November 08, 2001 11:00 pm

By The Observer

Were a fortunate people, says Mike Rynearson, a Vietnam veteran active with the American Legion, Disabled American Veterans and other groups.

The blessings of being an American is a deeply held belief that is now, perhaps more than in several decades, being remembered by most of the population.

How the people of this country remember the benefits this weekend, during the celebration for Veterans Day, will say a lot to area vets.

Rynearson said that the American Legion in La Grande has already given more than 1,800 cemetery flags to mark veterans graves this weekend. Those flag markers will need to be replaced in a year, but the volume of requests for the markers is far above the average.

Rynearson is also helping to organize the Veterans Day parade, moved this year from Sunday to Saturday so that some groups could be involved.

The parade with bands, motorcycles, youth groups and veterans groups involved will line up at 10 a.m. near Hemlock Street and Washington Avenue. The parade, starting at 11, will travel along Adams Avenue west to Third Street.

Rynearson and the Union County Veterans Council have asked Circuit Court Judge Eric Valentine and Bryce Doc Miller, to serve as this years grand


Valentine, Rynearson said, has turned down the honor in the past because of his duties on the bench.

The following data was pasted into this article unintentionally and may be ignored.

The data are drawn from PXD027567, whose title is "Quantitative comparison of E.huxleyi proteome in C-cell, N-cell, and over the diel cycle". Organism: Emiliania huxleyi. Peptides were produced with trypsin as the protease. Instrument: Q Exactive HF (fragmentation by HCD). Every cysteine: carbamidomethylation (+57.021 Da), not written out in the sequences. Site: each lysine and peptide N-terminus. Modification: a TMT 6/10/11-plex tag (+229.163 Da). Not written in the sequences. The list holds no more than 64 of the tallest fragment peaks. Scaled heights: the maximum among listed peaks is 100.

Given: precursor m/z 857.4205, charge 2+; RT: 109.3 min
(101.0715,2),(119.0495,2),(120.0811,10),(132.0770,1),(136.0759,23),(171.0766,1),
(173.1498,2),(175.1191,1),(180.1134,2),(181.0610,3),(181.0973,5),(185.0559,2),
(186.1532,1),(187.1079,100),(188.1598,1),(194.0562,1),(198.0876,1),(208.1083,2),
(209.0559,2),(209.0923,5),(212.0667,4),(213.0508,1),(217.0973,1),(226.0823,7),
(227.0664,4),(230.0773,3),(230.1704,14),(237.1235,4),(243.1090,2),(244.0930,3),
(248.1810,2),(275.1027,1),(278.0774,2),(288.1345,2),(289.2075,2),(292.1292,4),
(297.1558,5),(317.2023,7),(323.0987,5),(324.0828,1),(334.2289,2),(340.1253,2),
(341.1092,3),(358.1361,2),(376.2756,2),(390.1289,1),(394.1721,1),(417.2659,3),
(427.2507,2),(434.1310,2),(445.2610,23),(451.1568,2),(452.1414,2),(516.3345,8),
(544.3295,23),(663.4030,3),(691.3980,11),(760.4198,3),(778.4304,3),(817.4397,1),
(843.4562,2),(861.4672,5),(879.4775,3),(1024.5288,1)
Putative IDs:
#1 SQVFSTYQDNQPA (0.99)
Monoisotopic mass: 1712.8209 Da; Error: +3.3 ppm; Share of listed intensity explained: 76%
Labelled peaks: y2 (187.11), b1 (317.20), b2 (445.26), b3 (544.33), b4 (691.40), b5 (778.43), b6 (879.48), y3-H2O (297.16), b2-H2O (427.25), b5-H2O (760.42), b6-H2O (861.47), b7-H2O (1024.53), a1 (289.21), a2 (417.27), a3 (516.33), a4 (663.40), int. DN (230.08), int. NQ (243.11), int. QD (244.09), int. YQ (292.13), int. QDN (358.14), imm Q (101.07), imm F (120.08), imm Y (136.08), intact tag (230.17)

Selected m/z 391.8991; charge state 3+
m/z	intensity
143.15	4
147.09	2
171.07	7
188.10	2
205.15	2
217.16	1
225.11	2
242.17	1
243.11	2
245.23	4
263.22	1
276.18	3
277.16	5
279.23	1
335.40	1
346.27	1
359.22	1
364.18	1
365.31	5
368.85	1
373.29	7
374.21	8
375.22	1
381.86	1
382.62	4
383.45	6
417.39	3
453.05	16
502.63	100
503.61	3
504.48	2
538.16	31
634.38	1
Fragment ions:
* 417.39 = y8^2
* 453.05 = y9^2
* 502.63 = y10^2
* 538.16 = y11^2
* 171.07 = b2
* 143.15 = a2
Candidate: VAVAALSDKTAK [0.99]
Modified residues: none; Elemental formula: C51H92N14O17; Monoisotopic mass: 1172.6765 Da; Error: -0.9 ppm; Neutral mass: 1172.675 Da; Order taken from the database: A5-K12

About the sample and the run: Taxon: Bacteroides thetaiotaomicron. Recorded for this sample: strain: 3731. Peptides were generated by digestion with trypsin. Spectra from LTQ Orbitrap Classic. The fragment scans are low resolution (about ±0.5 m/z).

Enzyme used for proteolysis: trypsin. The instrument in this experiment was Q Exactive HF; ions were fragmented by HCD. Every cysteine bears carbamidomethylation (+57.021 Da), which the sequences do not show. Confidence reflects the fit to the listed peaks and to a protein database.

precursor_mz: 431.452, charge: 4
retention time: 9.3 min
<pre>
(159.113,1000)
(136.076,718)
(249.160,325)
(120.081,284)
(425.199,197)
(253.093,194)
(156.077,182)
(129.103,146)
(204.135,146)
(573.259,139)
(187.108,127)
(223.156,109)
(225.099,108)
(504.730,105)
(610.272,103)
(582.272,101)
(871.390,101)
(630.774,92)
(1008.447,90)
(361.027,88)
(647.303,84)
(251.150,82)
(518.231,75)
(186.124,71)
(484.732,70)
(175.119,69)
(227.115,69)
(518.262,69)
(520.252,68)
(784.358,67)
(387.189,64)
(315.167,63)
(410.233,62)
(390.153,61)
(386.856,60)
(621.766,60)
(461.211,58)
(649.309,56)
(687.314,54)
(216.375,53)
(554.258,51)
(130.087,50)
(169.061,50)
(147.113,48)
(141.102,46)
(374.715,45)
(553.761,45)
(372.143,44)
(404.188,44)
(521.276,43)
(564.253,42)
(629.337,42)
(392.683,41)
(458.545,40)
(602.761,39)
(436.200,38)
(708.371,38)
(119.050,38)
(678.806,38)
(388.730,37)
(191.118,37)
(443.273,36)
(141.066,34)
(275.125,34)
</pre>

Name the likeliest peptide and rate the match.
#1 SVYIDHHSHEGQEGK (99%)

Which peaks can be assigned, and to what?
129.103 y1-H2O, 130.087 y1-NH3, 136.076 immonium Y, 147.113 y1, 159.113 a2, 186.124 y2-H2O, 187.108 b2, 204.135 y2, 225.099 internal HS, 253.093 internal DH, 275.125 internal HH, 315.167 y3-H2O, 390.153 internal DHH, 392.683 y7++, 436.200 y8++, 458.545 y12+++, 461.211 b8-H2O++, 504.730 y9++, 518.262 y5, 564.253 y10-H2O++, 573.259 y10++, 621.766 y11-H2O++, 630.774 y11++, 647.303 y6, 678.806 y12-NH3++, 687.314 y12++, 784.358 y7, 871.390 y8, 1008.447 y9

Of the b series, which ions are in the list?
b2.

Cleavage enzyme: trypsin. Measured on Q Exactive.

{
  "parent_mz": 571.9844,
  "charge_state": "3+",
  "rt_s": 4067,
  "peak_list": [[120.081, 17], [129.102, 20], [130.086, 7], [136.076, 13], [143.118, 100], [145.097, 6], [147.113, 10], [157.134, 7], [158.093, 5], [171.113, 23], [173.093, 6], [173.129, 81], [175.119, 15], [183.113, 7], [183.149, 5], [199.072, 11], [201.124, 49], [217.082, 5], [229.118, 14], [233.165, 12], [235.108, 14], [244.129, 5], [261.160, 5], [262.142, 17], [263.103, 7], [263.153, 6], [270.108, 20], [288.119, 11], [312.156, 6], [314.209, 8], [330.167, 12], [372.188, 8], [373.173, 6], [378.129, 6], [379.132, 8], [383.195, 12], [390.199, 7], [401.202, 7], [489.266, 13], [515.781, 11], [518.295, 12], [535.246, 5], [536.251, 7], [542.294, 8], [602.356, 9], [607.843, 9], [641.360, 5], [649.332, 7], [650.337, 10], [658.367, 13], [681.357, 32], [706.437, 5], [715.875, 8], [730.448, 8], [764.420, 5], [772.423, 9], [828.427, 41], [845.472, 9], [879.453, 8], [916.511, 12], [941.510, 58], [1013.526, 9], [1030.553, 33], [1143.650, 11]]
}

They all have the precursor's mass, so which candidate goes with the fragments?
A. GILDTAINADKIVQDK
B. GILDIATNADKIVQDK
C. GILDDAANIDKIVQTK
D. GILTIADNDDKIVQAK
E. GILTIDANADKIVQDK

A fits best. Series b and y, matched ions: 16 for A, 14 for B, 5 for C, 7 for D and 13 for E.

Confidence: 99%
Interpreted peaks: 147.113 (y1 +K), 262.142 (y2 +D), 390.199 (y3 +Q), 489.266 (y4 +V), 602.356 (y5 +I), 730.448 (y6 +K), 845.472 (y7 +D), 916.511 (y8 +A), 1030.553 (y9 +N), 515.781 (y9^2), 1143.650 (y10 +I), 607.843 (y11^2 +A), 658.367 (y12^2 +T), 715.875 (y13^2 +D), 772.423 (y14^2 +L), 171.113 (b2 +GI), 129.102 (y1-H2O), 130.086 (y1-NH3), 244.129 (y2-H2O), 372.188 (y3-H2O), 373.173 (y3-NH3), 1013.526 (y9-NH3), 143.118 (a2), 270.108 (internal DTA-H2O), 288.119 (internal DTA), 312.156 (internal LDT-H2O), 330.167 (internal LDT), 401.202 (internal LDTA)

But with Valentines term ending in 2002, he agreed to the honor this year.

Im there to represent duty to God and country, Valentine said.

They are the values he teaches as a Boy Scout leader and a message he encourages in those he meets. Valentine also sees his role in the parade as honoring his father, a World War II veteran.

Miller is also World War II veteran and a good friend, Rynearson said, who has done a great deal for area veterans to earn the honor.

With area veterans being called on to explain flag etiquette in area schools, Rynearson said hes looking forward to a Veterans Day where the American flag receives the respect and recognition it deserves.

Hes also looking forward to what may be the first Veterans Day in recent memory that finds nearly everyone behind their veterans, he said.

Rynearson is thinking about those who will be serving their country in the military Nov. 11, and those who have served and will be remembered.

This (the Sept. 11 attacks) was a terrible, terrible event. But maybe this can be the something good that comes out of it.